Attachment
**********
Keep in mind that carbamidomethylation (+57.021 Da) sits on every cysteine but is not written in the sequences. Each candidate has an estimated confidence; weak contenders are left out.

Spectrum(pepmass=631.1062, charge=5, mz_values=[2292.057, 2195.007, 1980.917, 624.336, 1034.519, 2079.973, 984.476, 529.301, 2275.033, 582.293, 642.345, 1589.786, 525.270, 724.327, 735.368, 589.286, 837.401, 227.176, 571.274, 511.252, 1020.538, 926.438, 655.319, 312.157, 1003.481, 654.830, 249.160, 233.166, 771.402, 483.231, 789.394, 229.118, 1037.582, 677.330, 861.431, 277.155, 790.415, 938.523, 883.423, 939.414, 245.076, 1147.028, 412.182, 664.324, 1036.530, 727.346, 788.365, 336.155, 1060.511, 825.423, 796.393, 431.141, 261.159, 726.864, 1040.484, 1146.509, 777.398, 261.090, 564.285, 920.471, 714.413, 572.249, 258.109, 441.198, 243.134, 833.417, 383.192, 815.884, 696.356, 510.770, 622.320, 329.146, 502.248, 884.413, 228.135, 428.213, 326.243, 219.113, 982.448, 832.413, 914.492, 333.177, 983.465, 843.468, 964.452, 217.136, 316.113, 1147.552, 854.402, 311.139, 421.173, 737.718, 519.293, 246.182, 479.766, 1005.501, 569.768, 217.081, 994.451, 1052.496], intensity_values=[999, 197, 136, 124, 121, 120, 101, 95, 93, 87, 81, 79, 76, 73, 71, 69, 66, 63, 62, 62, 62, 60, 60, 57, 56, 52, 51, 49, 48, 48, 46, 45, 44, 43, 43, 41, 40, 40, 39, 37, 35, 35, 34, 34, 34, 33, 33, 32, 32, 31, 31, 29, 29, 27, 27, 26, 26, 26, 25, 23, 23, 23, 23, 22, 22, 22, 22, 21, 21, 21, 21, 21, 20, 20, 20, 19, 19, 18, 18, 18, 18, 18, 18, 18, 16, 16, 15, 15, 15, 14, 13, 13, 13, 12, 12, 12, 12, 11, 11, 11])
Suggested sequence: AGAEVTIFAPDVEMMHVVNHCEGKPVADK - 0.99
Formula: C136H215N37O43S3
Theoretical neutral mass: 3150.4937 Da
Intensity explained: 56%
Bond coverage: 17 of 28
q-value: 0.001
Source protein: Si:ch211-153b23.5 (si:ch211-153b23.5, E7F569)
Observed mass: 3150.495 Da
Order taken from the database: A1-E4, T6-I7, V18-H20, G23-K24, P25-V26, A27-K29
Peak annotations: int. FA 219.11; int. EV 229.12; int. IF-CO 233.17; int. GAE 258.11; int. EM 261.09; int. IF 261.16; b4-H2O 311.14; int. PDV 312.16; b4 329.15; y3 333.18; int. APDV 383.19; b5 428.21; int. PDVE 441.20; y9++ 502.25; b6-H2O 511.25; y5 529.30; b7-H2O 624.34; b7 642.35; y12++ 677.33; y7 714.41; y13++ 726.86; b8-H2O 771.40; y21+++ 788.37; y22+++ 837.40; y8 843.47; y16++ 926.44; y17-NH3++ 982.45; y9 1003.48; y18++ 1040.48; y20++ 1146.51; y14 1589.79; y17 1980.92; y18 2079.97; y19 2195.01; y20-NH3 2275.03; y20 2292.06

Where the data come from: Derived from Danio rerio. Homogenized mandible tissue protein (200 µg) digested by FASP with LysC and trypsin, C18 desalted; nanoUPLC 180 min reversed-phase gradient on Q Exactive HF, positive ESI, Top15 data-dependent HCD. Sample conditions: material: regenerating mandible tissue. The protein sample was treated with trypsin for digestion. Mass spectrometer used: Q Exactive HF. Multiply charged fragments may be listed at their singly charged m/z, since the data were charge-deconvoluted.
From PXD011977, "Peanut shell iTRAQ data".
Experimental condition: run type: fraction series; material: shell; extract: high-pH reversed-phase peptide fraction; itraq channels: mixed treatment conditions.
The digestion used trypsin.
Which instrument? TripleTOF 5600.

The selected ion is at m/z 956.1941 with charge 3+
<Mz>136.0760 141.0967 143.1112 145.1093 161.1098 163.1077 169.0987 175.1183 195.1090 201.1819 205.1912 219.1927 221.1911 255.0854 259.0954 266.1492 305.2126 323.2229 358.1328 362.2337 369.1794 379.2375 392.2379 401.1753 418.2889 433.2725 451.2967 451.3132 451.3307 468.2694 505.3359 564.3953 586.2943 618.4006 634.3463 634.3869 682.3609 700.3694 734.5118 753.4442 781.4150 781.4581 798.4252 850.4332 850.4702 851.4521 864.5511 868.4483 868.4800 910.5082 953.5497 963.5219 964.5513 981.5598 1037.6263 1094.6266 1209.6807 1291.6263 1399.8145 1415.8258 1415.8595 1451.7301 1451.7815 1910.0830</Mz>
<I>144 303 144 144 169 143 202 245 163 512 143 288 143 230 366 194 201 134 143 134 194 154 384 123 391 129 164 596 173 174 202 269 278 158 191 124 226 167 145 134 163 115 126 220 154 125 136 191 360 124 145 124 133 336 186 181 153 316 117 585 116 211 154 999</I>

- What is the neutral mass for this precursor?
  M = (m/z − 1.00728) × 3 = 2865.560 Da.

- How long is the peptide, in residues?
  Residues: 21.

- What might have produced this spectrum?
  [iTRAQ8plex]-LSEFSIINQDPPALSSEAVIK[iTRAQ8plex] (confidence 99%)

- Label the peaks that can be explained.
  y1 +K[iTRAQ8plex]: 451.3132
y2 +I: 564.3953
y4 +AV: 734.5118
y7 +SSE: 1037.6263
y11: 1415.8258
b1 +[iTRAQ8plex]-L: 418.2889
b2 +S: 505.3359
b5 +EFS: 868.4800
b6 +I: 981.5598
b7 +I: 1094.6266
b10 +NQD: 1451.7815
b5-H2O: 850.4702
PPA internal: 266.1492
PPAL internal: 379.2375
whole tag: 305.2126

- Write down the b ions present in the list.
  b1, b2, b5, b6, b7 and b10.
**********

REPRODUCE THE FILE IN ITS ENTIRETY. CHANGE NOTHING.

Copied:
Keep in mind that carbamidomethylation (+57.021 Da) sits on every cysteine but is not written in the sequences. Each candidate has an estimated confidence; weak contenders are left out.

Spectrum(pepmass=631.1062, charge=5, mz_values=[2292.057, 2195.007, 1980.917, 624.336, 1034.519, 2079.973, 984.476, 529.301, 2275.033, 582.293, 642.345, 1589.786, 525.270, 724.327, 735.368, 589.286, 837.401, 227.176, 571.274, 511.252, 1020.538, 926.438, 655.319, 312.157, 1003.481, 654.830, 249.160, 233.166, 771.402, 483.231, 789.394, 229.118, 1037.582, 677.330, 861.431, 277.155, 790.415, 938.523, 883.423, 939.414, 245.076, 1147.028, 412.182, 664.324, 1036.530, 727.346, 788.365, 336.155, 1060.511, 825.423, 796.393, 431.141, 261.159, 726.864, 1040.484, 1146.509, 777.398, 261.090, 564.285, 920.471, 714.413, 572.249, 258.109, 441.198, 243.134, 833.417, 383.192, 815.884, 696.356, 510.770, 622.320, 329.146, 502.248, 884.413, 228.135, 428.213, 326.243, 219.113, 982.448, 832.413, 914.492, 333.177, 983.465, 843.468, 964.452, 217.136, 316.113, 1147.552, 854.402, 311.139, 421.173, 737.718, 519.293, 246.182, 479.766, 1005.501, 569.768, 217.081, 994.451, 1052.496], intensity_values=[999, 197, 136, 124, 121, 120, 101, 95, 93, 87, 81, 79, 76, 73, 71, 69, 66, 63, 62, 62, 62, 60, 60, 57, 56, 52, 51, 49, 48, 48, 46, 45, 44, 43, 43, 41, 40, 40, 39, 37, 35, 35, 34, 34, 34, 33, 33, 32, 32, 31, 31, 29, 29, 27, 27, 26, 26, 26, 25, 23, 23, 23, 23, 22, 22, 22, 22, 21, 21, 21, 21, 21, 20, 20, 20, 19, 19, 18, 18, 18, 18, 18, 18, 18, 16, 16, 15, 15, 15, 14, 13, 13, 13, 12, 12, 12, 12, 11, 11, 11])
Suggested sequence: AGAEVTIFAPDVEMMHVVNHCEGKPVADK - 0.99
Formula: C136H215N37O43S3
Theoretical neutral mass: 3150.4937 Da
Intensity explained: 56%
Bond coverage: 17 of 28
q-value: 0.001
Source protein: Si:ch211-153b23.5 (si:ch211-153b23.5, E7F569)
Observed mass: 3150.495 Da
Order taken from the database: A1-E4, T6-I7, V18-H20, G23-K24, P25-V26, A27-K29
Peak annotations: int. FA 219.11; int. EV 229.12; int. IF-CO 233.17; int. GAE 258.11; int. EM 261.09; int. IF 261.16; b4-H2O 311.14; int. PDV 312.16; b4 329.15; y3 333.18; int. APDV 383.19; b5 428.21; int. PDVE 441.20; y9++ 502.25; b6-H2O 511.25; y5 529.30; b7-H2O 624.34; b7 642.35; y12++ 677.33; y7 714.41; y13++ 726.86; b8-H2O 771.40; y21+++ 788.37; y22+++ 837.40; y8 843.47; y16++ 926.44; y17-NH3++ 982.45; y9 1003.48; y18++ 1040.48; y20++ 1146.51; y14 1589.79; y17 1980.92; y18 2079.97; y19 2195.01; y20-NH3 2275.03; y20 2292.06

Where the data come from: Derived from Danio rerio. Homogenized mandible tissue protein (200 µg) digested by FASP with LysC and trypsin, C18 desalted; nanoUPLC 180 min reversed-phase gradient on Q Exactive HF, positive ESI, Top15 data-dependent HCD. Sample conditions: material: regenerating mandible tissue. The protein sample was treated with trypsin for digestion. Mass spectrometer used: Q Exactive HF. Multiply charged fragments may be listed at their singly charged m/z, since the data were charge-deconvoluted.
From PXD011977, "Peanut shell iTRAQ data".
Experimental condition: run type: fraction series; material: shell; extract: high-pH reversed-phase peptide fraction; itraq channels: mixed treatment conditions.
The digestion used trypsin.
Which instrument? TripleTOF 5600.

The selected ion is at m/z 956.1941 with charge 3+
<Mz>136.0760 141.0967 143.1112 145.1093 161.1098 163.1077 169.0987 175.1183 195.1090 201.1819 205.1912 219.1927 221.1911 255.0854 259.0954 266.1492 305.2126 323.2229 358.1328 362.2337 369.1794 379.2375 392.2379 401.1753 418.2889 433.2725 451.2967 451.3132 451.3307 468.2694 505.3359 564.3953 586.2943 618.4006 634.3463 634.3869 682.3609 700.3694 734.5118 753.4442 781.4150 781.4581 798.4252 850.4332 850.4702 851.4521 864.5511 868.4483 868.4800 910.5082 953.5497 963.5219 964.5513 981.5598 1037.6263 1094.6266 1209.6807 1291.6263 1399.8145 1415.8258 1415.8595 1451.7301 1451.7815 1910.0830</Mz>
<I>144 303 144 144 169 143 202 245 163 512 143 288 143 230 366 194 201 134 143 134 194 154 384 123 391 129 164 596 173 174 202 269 278 158 191 124 226 167 145 134 163 115 126 220 154 125 136 191 360 124 145 124 133 336 186 181 153 316 117 585 116 211 154 999</I>

- What is the neutral mass for this precursor?
  M = (m/z − 1.00728) × 3 = 2865.560 Da.

- How long is the peptide, in residues?
  Residues: 21.

- What might have produced this spectrum?
  [iTRAQ8plex]-LSEFSIINQDPPALSSEAVIK[iTRAQ8plex] (confidence 99%)

- Label the peaks that can be explained.
  y1 +K[iTRAQ8plex]: 451.3132
y2 +I: 564.3953
y4 +AV: 734.5118
y7 +SSE: 1037.6263
y11: 1415.8258
b1 +[iTRAQ8plex]-L: 418.2889
b2 +S: 505.3359
b5 +EFS: 868.4800
b6 +I: 981.5598
b7 +I: 1094.6266
b10 +NQD: 1451.7815
b5-H2O: 850.4702
PPA internal: 266.1492
PPAL internal: 379.2375
whole tag: 305.2126

- Write down the b ions present in the list.
  b1, b2, b5, b6, b7 and b10.